Hidden Beauty in the Rainforest: Angkor Wat


Iris Segers,

Editor (Travel)


After the terrible reign of Pol Pot in the second half of the 20th century, Cambodia is now recovering and becoming an increasingly popular destination for tourists. When visiting the country, you cannot miss out on Angkor. This is an enormous archaeological site with 100 temples built between the 9th and the 15th century, and noted on the UNESCO world heritage list.


Inexpensive and easy to reach

Angkor lies in the Siem Reap province, which is easy to reach by plane from Phnom Penh, Bangkok, Singapore, Ho Chi Minh City or Vientiane. Another possibility is to take a bus from Phnom Penh, which takes you 5-7 hours and costs about 2£, or to hop on a ferry from Phnom Penh to Siem Reap, which takes 4-6 hours and costs between 11£ and 15£.
Remains of a forgotten empire
Angkor has the largest complex of temples on the world, and used to be the religious centre of the Khmer empire, a major source of power in South-East Asia during a period of five centuries. From Angkor, the Khmer kings ruled over Cambodia, as well as pieces of Vietnam and China. In 1431, Angkor was demolished by the Thai, after which is was abandoned, and was only rediscovered in 1860. From the 1930s onwards the temples of Angkor have been reconstructed and re-emerged out of the rain forest that had completely overgrown the buildings. The ruins are still partially covered by trees and plants, which is an incredible sight to see.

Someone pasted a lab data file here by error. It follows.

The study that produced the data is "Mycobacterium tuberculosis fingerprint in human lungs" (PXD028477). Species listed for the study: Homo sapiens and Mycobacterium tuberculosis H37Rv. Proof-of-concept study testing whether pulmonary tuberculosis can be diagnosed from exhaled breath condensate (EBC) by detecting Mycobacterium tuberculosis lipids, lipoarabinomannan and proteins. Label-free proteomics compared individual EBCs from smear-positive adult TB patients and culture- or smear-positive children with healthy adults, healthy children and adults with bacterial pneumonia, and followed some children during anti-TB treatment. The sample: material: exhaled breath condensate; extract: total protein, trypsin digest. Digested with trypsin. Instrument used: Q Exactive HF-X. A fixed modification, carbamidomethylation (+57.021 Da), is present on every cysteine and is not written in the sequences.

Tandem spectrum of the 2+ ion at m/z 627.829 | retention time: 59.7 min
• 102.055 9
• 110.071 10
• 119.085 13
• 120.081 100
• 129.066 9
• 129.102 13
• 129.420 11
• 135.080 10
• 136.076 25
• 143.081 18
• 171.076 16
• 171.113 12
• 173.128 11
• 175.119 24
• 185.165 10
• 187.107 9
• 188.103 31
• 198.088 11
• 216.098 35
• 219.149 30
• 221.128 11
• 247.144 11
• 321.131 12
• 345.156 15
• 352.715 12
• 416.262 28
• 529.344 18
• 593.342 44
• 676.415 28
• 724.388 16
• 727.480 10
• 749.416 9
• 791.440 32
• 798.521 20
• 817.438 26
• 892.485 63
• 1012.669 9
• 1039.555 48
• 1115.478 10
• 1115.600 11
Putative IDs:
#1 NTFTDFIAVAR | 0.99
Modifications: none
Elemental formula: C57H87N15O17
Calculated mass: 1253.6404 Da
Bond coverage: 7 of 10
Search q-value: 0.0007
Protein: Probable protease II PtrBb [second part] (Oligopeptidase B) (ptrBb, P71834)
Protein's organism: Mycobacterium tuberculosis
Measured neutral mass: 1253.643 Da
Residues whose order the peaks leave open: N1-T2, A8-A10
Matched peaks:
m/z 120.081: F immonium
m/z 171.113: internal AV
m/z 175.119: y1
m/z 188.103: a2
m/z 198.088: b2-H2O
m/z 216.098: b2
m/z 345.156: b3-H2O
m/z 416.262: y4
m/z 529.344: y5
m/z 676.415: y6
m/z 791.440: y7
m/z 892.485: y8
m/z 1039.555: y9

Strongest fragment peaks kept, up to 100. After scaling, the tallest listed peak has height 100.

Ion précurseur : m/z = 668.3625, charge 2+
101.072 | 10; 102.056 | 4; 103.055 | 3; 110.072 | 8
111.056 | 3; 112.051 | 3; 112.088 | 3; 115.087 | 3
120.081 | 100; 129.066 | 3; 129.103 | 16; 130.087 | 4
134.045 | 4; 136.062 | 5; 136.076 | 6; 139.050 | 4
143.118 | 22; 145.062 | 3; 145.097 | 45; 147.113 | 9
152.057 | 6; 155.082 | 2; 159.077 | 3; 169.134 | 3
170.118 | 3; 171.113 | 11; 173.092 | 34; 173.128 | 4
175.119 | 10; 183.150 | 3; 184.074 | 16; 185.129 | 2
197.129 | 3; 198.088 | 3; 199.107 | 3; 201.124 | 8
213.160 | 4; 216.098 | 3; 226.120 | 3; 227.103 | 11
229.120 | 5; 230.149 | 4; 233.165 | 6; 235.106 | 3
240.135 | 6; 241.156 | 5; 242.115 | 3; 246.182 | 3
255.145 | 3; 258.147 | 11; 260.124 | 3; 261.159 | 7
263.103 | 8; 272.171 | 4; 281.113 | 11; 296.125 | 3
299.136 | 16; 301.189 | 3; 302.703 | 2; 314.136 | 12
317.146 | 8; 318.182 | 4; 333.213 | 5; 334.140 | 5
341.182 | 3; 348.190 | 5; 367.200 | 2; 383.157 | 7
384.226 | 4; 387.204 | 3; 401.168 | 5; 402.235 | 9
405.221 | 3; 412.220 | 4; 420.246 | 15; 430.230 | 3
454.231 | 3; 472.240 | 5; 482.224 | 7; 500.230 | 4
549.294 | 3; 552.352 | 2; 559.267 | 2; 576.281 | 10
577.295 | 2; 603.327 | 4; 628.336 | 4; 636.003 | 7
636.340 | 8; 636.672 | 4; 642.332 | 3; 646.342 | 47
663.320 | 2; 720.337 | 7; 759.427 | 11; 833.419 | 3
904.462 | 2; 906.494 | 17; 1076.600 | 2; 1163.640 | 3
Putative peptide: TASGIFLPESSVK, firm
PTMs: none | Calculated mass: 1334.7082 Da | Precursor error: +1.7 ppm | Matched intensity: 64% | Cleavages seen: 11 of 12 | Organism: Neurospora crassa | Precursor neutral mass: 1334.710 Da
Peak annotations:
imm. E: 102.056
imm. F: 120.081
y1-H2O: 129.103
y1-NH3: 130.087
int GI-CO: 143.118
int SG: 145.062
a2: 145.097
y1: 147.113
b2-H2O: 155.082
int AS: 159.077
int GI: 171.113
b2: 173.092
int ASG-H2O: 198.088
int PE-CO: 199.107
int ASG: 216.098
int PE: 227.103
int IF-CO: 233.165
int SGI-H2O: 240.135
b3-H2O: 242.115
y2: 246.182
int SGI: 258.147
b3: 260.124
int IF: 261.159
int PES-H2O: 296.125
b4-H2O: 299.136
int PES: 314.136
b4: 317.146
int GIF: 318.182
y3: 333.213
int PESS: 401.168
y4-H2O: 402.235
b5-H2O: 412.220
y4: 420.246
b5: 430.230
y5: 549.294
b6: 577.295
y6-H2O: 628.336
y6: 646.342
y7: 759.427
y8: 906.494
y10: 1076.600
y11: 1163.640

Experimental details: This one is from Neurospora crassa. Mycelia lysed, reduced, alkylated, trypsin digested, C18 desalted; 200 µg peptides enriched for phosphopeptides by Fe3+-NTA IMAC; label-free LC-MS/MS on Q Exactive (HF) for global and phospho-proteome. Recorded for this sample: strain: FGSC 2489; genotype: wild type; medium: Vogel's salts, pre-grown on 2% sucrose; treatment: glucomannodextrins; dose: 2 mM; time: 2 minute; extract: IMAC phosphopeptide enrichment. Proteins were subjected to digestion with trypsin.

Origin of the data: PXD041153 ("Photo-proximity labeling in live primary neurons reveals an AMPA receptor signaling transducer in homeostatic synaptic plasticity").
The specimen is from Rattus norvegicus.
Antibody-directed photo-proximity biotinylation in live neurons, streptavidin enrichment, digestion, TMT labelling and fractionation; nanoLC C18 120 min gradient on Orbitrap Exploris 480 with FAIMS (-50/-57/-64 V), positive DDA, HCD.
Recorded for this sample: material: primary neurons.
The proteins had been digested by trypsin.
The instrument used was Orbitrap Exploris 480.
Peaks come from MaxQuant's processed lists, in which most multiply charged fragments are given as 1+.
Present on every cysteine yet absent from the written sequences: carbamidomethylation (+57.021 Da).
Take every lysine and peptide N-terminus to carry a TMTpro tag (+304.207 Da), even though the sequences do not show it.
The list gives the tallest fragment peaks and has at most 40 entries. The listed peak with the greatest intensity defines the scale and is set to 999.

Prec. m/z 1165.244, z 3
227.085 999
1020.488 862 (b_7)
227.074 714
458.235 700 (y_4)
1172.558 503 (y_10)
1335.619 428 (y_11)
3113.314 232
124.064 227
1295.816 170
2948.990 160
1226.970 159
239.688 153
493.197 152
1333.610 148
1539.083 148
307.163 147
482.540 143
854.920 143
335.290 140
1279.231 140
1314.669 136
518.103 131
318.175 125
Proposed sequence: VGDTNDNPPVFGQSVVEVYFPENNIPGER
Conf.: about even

‘Heaven on earth’
The best-preserved and largest temple of the complex is Angkor Wat, built for King Suryavarman II in the 12th century, and made to replicate heaven on earth. The temple was first dedicated to the Hindu god Vishnu, and has now been made a religious symbol for Buddhists. It consists of a large temple mountain and a gallery temple, and is surrounded by a moat and a 2.2 mile outer wall.


Beware of the tourists
Even though the surroundings of Angkor are very tranquil and relaxing, the large amounts of tourists can spoil the experience. Before you go, inform yourself about the best time to go. Sunrise is a popular time, so avoid visiting Angkor in the early hours.

Image Courtesy:*christopher* (Wiki Commons),

Image Courtesy: David Wilmot from Wimbledon, United Kingdom (Wiki Commons)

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Iris Segers

One Response to "Hidden Beauty in the Rainforest: Angkor Wat"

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